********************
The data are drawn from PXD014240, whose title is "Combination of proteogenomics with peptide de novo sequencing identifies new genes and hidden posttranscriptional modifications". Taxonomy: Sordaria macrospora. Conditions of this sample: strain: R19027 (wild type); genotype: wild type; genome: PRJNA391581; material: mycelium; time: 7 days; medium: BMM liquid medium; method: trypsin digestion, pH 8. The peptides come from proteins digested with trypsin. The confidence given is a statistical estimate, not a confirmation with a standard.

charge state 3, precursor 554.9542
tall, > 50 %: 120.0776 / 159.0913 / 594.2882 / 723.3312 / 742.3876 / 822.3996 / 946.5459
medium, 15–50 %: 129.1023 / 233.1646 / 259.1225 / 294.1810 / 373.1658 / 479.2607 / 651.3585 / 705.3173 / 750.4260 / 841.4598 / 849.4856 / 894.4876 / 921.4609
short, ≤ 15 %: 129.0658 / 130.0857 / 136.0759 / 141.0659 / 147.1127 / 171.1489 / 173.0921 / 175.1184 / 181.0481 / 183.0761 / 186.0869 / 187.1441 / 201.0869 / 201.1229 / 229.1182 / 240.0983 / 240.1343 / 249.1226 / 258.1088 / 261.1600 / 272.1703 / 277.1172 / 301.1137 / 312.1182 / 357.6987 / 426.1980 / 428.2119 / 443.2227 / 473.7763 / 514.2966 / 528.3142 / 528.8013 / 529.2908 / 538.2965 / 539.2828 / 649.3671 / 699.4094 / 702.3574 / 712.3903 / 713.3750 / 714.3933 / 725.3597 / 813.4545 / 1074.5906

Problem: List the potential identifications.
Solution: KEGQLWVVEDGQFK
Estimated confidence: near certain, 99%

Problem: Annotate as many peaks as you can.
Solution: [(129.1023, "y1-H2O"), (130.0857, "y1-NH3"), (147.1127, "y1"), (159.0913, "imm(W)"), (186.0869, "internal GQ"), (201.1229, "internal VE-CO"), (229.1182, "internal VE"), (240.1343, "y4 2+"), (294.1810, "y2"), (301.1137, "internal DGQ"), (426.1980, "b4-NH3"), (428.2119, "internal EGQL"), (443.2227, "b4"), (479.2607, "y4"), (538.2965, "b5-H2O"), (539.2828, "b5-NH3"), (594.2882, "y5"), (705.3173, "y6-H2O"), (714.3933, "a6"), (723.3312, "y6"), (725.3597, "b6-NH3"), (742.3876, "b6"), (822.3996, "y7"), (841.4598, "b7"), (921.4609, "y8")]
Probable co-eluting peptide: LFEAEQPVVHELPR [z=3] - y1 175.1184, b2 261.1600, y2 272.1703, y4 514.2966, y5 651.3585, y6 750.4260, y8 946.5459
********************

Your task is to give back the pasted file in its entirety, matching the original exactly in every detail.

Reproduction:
The data are drawn from PXD014240, whose title is "Combination of proteogenomics with peptide de novo sequencing identifies new genes and hidden posttranscriptional modifications". Taxonomy: Sordaria macrospora. Conditions of this sample: strain: R19027 (wild type); genotype: wild type; genome: PRJNA391581; material: mycelium; time: 7 days; medium: BMM liquid medium; method: trypsin digestion, pH 8. The peptides come from proteins digested with trypsin. The confidence given is a statistical estimate, not a confirmation with a standard.

charge state 3, precursor 554.9542
tall, > 50 %: 120.0776 / 159.0913 / 594.2882 / 723.3312 / 742.3876 / 822.3996 / 946.5459
medium, 15–50 %: 129.1023 / 233.1646 / 259.1225 / 294.1810 / 373.1658 / 479.2607 / 651.3585 / 705.3173 / 750.4260 / 841.4598 / 849.4856 / 894.4876 / 921.4609
short, ≤ 15 %: 129.0658 / 130.0857 / 136.0759 / 141.0659 / 147.1127 / 171.1489 / 173.0921 / 175.1184 / 181.0481 / 183.0761 / 186.0869 / 187.1441 / 201.0869 / 201.1229 / 229.1182 / 240.0983 / 240.1343 / 249.1226 / 258.1088 / 261.1600 / 272.1703 / 277.1172 / 301.1137 / 312.1182 / 357.6987 / 426.1980 / 428.2119 / 443.2227 / 473.7763 / 514.2966 / 528.3142 / 528.8013 / 529.2908 / 538.2965 / 539.2828 / 649.3671 / 699.4094 / 702.3574 / 712.3903 / 713.3750 / 714.3933 / 725.3597 / 813.4545 / 1074.5906

Problem: List the potential identifications.
Solution: KEGQLWVVEDGQFK
Estimated confidence: near certain, 99%

Problem: Annotate as many peaks as you can.
Solution: [(129.1023, "y1-H2O"), (130.0857, "y1-NH3"), (147.1127, "y1"), (159.0913, "imm(W)"), (186.0869, "internal GQ"), (201.1229, "internal VE-CO"), (229.1182, "internal VE"), (240.1343, "y4 2+"), (294.1810, "y2"), (301.1137, "internal DGQ"), (426.1980, "b4-NH3"), (428.2119, "internal EGQL"), (443.2227, "b4"), (479.2607, "y4"), (538.2965, "b5-H2O"), (539.2828, "b5-NH3"), (594.2882, "y5"), (705.3173, "y6-H2O"), (714.3933, "a6"), (723.3312, "y6"), (725.3597, "b6-NH3"), (742.3876, "b6"), (822.3996, "y7"), (841.4598, "b7"), (921.4609, "y8")]
Probable co-eluting peptide: LFEAEQPVVHELPR [z=3] - y1 175.1184, b2 261.1600, y2 272.1703, y4 514.2966, y5 651.3585, y6 750.4260, y8 946.5459